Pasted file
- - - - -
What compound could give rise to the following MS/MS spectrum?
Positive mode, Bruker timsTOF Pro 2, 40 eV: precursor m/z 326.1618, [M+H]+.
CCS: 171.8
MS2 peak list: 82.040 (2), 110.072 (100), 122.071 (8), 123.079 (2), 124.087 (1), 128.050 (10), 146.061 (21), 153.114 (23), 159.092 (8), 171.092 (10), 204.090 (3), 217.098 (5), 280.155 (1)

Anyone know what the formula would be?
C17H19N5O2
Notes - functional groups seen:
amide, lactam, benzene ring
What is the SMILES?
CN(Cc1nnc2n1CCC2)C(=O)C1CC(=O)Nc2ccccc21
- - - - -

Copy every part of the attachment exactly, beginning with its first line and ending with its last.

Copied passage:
What compound could give rise to the following MS/MS spectrum?
Positive mode, Bruker timsTOF Pro 2, 40 eV: precursor m/z 326.1618, [M+H]+.
CCS: 171.8
MS2 peak list: 82.040 (2), 110.072 (100), 122.071 (8), 123.079 (2), 124.087 (1), 128.050 (10), 146.061 (21), 153.114 (23), 159.092 (8), 171.092 (10), 204.090 (3), 217.098 (5), 280.155 (1)

Anyone know what the formula would be?
C17H19N5O2
Notes - functional groups seen:
amide, lactam, benzene ring
What is the SMILES?
CN(Cc1nnc2n1CCC2)C(=O)C1CC(=O)Nc2ccccc21